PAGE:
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Educate public safety partners about fentanyl protection

Mitigate fentanyl fears with NIOSH guidance and basic PPE precautions


Using appropriate PPE/BSI – nitrile gloves and a face mask – can protect you from fentanyl in the significant majority of the scenes that you may come across.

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Glove-up; mask-up.

Simply utilizing these two pieces of personal protective equipment (PPE) or body substance isolation (BSI) can protect you from the majority of pathogens and exposure elements that we face on a medical call.

Add in some protective glasses and a splash-protective gown, and you’re covered from nearly head-to-toe for most other instances on an “average” medical call.

But what about when your call isn’t so “average?” What about the other responders on your scene – the law enforcement officers and firefighters? Should they be worried about the same exposure risks and taking the same universal precautions?

Protecting from fentanyl

Fentanyl has hit the news as one of the synthetic opioids that can be present in a number of physical or manufactured forms (e.g., powder, pill/tablet, liquid), which presents different on-scene challenges for emergency responders.

Fentanyl’s hype and publicity, have been over dramatized as though simply looking at it or coming into contact with a miniscule amount will invoke respiratory arrest (which has been shown to be false). Exposure to fentanyl, however, still does pose a risk to responders, especially if it’s exposure to highly-concentrated, commercial-grade forms.

While this type of exposure is highly unlikely in most residential settings, emergency responders can still come into contact with fentanyl in minimal-to-moderate exposure risk environments. NIOSH defines these risk environments as follows:

  • Minimal exposure environments. Where fentanyl presence is suspected but not visible
    Example: An EMS response to a suspected fentanyl overdose or law enforcement operation where intelligence indicates fentanyl products are suspected but are not visible on scene.
  • Moderate exposure environments. Where small amounts of fentanyl products are visible
    Example: An EMS response to a suspected fentanyl overdose or law enforcement operation where fentanyl products are suspected and small amounts are visible on scene
  • High exposure environments. Where liquid fentanyl or large amounts of fentanyl products are visible
    Example: A fentanyl storage or distribution facility, fentanyl mining operation, or fentanyl production laboratory

In minimal-to-moderate exposure environments, the CDC recommends that emergency responders don appropriate nitrile gloves, safety glasses/goggles, wrist/arm protection and a disposable N100 mask for personal protection.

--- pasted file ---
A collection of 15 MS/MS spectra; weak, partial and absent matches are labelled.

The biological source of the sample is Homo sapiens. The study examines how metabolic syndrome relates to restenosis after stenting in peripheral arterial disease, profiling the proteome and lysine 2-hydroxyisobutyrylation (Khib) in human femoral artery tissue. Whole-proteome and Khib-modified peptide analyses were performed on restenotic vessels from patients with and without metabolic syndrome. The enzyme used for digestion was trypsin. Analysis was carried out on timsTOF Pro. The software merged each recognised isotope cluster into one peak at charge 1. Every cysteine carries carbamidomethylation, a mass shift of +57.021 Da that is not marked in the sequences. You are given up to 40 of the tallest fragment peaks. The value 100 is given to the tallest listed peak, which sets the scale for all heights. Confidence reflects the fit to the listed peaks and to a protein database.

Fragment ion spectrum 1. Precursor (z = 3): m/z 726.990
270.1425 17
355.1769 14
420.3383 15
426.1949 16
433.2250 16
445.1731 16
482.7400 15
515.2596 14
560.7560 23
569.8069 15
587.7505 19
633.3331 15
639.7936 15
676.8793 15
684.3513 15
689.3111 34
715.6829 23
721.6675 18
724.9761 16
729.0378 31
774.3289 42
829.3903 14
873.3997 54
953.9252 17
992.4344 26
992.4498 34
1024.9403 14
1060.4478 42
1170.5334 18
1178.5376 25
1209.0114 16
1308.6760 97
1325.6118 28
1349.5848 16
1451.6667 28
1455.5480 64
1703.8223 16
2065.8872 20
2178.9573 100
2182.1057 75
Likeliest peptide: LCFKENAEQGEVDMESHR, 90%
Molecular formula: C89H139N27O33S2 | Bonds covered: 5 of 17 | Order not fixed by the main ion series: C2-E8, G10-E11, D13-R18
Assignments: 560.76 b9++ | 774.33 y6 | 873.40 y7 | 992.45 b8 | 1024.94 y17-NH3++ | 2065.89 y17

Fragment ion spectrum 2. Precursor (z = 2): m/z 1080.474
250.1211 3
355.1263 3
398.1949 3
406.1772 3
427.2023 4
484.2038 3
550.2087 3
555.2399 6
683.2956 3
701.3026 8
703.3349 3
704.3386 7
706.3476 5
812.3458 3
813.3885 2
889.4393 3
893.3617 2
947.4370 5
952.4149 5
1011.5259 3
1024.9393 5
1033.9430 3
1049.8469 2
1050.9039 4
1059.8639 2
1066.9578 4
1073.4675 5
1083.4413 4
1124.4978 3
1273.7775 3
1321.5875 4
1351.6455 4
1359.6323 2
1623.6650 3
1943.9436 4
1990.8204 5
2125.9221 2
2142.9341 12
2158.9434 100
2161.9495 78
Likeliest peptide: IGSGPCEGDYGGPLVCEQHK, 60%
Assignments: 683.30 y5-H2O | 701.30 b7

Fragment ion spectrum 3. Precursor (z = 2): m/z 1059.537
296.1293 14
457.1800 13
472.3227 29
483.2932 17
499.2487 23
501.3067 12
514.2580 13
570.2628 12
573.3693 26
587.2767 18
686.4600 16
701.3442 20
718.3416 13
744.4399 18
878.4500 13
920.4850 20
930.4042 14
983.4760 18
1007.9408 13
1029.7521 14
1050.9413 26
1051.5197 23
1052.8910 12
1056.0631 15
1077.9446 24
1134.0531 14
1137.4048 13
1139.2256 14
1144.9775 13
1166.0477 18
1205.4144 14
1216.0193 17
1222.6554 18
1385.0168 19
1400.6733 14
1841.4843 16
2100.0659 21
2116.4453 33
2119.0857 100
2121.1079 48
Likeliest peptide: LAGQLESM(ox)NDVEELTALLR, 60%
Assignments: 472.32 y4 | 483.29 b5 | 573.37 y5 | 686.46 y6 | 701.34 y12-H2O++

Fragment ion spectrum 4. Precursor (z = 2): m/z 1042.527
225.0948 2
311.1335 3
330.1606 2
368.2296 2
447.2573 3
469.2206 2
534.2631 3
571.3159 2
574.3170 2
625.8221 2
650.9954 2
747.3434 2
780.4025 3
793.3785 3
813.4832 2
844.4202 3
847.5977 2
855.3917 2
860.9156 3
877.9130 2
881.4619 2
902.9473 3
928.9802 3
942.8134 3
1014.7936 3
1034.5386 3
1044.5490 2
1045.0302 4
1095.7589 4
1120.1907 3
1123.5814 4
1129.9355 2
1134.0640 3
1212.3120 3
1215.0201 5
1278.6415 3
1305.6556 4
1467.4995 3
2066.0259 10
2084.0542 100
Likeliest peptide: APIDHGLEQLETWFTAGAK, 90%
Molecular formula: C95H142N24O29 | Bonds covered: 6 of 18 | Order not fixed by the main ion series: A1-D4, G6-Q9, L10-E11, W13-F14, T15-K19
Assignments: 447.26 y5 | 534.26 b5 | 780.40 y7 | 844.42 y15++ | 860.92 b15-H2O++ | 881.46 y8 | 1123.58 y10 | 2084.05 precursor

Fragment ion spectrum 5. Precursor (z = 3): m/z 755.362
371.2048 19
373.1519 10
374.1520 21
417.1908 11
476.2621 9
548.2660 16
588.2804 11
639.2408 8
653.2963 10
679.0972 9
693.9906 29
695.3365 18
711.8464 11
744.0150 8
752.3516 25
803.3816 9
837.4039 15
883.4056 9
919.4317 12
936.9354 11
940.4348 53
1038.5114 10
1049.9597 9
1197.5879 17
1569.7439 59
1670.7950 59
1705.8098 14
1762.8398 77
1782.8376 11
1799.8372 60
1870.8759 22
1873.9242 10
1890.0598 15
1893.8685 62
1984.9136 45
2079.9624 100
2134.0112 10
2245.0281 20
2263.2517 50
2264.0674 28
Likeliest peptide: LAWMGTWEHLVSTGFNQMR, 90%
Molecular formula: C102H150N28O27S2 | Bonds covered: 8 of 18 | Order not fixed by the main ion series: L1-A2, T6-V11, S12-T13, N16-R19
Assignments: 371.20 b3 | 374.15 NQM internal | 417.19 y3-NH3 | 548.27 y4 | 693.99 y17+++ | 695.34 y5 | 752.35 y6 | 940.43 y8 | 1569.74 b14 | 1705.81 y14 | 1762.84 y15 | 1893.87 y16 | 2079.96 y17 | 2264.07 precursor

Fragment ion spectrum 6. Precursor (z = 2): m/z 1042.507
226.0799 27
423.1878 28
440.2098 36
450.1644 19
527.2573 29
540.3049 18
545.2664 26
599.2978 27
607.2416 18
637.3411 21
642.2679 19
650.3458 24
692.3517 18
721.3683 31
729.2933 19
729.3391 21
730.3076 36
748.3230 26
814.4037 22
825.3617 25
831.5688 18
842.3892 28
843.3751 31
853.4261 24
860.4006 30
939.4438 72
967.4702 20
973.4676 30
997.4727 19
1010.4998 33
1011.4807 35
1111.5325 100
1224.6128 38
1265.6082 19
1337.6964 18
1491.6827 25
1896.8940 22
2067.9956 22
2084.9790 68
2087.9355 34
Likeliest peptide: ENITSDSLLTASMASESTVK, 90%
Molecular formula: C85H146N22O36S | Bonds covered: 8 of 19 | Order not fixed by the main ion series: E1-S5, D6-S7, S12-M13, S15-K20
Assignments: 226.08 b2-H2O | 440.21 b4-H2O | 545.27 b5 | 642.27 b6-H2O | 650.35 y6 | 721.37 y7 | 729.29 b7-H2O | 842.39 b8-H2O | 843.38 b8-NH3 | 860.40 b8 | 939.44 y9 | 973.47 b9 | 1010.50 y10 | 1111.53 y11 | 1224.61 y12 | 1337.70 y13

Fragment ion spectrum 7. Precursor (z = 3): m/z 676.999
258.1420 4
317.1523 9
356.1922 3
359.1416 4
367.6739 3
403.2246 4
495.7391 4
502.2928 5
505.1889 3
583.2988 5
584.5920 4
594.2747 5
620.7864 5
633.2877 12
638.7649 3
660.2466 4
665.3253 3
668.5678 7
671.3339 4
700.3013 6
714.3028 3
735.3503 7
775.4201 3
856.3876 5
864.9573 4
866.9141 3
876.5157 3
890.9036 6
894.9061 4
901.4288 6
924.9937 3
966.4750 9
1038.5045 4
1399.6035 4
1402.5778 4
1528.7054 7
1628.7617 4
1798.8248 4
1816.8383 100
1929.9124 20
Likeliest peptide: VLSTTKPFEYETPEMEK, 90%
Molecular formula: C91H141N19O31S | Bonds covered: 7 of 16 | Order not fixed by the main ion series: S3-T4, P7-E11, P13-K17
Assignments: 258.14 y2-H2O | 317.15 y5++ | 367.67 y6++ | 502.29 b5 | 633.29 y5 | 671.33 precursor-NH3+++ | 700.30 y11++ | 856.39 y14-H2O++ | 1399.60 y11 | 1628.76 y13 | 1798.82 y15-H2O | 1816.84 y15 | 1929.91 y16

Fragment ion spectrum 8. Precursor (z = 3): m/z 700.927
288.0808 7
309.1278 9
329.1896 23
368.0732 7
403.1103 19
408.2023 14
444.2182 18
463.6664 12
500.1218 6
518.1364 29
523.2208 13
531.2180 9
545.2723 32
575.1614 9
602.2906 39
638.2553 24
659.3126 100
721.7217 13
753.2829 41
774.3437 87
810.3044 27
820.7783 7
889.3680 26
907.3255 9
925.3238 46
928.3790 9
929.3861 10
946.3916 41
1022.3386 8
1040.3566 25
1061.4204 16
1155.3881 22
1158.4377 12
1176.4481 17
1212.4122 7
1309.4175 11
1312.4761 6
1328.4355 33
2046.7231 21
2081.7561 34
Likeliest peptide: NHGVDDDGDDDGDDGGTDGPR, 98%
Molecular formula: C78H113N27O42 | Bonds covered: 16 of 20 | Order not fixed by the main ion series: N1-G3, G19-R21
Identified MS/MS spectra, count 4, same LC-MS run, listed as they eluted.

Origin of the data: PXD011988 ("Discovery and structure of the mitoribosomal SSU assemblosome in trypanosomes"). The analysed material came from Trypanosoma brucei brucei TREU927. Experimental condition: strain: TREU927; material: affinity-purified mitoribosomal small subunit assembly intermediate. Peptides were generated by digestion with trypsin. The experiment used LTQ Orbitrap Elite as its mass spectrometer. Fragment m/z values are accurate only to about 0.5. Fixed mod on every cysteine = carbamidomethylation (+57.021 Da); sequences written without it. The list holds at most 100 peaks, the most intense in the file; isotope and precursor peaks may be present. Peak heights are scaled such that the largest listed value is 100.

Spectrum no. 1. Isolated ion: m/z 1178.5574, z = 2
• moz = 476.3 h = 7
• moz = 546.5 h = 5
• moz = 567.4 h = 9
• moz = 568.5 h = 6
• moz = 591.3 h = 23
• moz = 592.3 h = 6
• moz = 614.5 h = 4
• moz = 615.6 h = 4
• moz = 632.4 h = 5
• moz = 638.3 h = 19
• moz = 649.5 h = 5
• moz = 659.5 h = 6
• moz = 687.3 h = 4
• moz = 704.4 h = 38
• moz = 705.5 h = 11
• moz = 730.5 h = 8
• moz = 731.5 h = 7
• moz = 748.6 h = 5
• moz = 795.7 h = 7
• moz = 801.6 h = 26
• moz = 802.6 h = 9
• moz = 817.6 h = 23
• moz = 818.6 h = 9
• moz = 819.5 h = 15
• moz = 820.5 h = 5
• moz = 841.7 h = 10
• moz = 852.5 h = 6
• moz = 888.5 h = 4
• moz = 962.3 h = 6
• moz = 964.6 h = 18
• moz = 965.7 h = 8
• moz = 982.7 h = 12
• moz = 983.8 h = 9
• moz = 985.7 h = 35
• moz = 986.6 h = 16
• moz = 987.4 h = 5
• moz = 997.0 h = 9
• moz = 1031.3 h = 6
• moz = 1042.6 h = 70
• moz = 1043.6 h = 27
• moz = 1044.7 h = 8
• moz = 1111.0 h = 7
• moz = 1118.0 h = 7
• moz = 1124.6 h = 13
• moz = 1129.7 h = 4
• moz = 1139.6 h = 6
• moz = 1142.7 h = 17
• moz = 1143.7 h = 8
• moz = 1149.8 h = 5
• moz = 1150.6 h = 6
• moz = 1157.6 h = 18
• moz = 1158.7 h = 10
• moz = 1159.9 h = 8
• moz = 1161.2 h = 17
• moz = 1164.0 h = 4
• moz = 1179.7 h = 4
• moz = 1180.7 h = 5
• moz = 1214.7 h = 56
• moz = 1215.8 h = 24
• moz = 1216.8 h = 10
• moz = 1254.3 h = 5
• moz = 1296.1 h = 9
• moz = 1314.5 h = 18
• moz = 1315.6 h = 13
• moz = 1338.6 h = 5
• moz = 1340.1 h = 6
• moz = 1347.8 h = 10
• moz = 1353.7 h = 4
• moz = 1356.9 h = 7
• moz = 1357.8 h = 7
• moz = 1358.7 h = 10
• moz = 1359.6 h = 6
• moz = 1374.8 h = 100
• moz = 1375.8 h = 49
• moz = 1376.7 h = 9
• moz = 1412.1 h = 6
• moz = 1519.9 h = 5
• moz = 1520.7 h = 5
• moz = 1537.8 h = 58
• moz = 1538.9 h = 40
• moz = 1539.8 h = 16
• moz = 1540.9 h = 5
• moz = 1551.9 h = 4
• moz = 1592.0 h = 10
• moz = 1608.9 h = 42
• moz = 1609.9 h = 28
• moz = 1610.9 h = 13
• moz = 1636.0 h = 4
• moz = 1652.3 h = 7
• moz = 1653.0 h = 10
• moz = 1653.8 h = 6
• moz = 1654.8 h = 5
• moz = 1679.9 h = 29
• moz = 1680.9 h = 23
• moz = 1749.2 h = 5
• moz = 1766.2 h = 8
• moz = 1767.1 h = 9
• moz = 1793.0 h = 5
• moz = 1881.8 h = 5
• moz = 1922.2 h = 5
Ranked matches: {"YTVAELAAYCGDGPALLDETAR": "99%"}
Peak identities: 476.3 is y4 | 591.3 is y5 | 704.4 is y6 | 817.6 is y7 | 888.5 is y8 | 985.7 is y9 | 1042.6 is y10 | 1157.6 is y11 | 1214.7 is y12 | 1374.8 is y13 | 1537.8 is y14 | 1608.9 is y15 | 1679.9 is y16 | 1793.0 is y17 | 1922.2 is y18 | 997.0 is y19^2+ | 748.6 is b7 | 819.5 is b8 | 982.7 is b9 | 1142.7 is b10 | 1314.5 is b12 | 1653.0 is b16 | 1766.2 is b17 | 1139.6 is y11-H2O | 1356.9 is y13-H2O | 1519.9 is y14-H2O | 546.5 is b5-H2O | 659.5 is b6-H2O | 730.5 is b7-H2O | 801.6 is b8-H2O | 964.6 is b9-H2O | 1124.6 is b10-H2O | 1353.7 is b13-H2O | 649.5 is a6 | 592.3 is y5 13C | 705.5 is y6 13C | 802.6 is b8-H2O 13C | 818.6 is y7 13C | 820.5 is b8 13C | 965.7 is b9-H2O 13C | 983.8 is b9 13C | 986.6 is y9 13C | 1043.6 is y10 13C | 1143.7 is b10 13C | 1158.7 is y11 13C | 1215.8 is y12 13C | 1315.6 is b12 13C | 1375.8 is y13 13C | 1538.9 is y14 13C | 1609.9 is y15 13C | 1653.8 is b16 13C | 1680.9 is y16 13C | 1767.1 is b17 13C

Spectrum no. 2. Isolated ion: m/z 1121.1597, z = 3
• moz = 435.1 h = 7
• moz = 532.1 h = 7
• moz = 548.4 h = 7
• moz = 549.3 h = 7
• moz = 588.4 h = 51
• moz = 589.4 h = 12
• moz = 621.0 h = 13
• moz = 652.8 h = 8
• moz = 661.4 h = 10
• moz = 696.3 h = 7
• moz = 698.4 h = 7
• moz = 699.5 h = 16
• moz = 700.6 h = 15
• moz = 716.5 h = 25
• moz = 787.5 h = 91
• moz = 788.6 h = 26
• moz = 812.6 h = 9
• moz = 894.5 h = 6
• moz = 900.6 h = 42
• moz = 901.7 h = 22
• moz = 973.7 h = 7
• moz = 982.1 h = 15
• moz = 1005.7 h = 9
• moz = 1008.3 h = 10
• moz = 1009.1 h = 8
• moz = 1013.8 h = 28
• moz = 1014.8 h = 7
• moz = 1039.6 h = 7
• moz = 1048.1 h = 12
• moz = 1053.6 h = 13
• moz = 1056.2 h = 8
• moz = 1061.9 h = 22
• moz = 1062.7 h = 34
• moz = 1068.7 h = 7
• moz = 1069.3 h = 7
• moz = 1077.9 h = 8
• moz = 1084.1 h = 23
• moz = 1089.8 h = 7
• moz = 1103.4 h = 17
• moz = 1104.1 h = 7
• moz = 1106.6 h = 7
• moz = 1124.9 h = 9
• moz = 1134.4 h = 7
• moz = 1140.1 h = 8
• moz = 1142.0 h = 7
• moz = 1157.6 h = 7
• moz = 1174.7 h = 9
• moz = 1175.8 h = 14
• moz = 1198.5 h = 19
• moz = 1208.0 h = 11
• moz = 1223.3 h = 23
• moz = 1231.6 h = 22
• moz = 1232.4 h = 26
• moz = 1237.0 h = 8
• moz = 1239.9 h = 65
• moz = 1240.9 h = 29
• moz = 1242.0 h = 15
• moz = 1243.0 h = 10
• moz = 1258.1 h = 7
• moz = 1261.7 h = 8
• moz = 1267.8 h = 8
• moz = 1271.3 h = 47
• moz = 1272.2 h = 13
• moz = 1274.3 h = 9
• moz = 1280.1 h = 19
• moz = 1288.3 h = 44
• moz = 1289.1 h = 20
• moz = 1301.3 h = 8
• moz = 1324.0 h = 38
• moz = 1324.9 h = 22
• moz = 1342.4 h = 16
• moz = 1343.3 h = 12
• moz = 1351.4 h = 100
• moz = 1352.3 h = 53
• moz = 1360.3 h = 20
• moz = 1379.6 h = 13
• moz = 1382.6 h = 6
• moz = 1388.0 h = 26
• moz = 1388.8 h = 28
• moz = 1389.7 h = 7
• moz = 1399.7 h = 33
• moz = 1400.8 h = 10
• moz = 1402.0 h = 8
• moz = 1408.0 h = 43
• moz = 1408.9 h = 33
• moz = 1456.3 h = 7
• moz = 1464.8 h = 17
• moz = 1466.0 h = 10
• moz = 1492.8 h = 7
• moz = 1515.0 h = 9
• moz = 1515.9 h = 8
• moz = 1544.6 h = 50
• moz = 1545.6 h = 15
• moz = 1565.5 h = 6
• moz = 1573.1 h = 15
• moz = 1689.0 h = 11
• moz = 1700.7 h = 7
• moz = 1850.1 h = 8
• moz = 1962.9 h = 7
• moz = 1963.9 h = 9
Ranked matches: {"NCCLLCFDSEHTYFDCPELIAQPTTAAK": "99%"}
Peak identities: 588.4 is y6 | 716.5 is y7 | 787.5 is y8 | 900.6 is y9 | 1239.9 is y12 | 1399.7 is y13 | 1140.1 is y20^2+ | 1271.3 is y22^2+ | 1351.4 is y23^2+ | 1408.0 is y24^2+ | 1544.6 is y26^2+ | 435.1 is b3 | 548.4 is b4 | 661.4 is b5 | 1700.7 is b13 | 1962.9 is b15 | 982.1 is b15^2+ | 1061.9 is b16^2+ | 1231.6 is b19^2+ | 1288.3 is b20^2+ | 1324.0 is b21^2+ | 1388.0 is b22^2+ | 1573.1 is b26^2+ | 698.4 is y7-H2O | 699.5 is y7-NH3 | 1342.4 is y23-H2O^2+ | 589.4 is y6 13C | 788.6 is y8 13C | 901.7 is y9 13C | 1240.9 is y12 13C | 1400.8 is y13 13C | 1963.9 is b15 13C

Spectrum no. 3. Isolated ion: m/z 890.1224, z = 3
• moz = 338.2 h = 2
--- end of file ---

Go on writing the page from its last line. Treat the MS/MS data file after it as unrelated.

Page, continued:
Share NIOSH guidance with public safety partners

NIOSH outlines two basic elements about our exposure risk to fentanyl:

  1. We do have the appropriate PPE/BSI available to protect us from the significant majority of our exposure situations
  2. The mere presence of or common exposure to fentanyl will not automatically induce respiratory compromise

Unless you walk into what looks like a chemistry lab, full of beakers, Bunsen burners, green boiling liquid and 55-gallon drums, you’re likely dealing with a minimal-to-moderate exposure risk environment. Any industrial-appearing site should be treated with a higher level of protection and care, regardless of the chemicals at hand. These facilities, nonetheless, should be pre-planned beforehand so that all responders are aware of the potential risks within the given facility.

For the significant majority of our responses, the CDC further explains that decontamination from fentanyl substances can be handled mostly with soap and water cleaning or showering.

Using appropriate PPE/BSI – nitrile gloves and a face mask – can protect you from the significant majority of the scenes that you may come across.

Making sure that you educate your responders – and embrace the culture and accountability of wearing proper PPE/BSI for any situation – is the key element of keeping everyone safe. Choosing your products wisely can help you to accomplish this.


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This article was originally posted May 1, 2019. It has been updated.

Tim is the founder and CEO of Emergency Medical Solutions, LLC, an EMS training and consulting company that he developed in 2010. He has nearly two decades of experience in the emergency services industry, having worked as a career firefighter, paramedic and critical care paramedic in a variety of urban, suburban, rural and in-hospital environments. His background includes nearly a decade of company officer and chief officer level experience, in addition to training content delivery and program development spanning his entire career. He is experienced in EMS operations, community paramedicine, quality assurance, data management, training, special operations and administration disciplines, and holds credentials as both a supervising and managing paramedic officer.

Tim also has active experience as a columnist and content developer with over 200 published works and over 100 hours of education content available online, and is a social media influencer on LinkedIn within the EMS industry. Connect with him on LinkedIn or at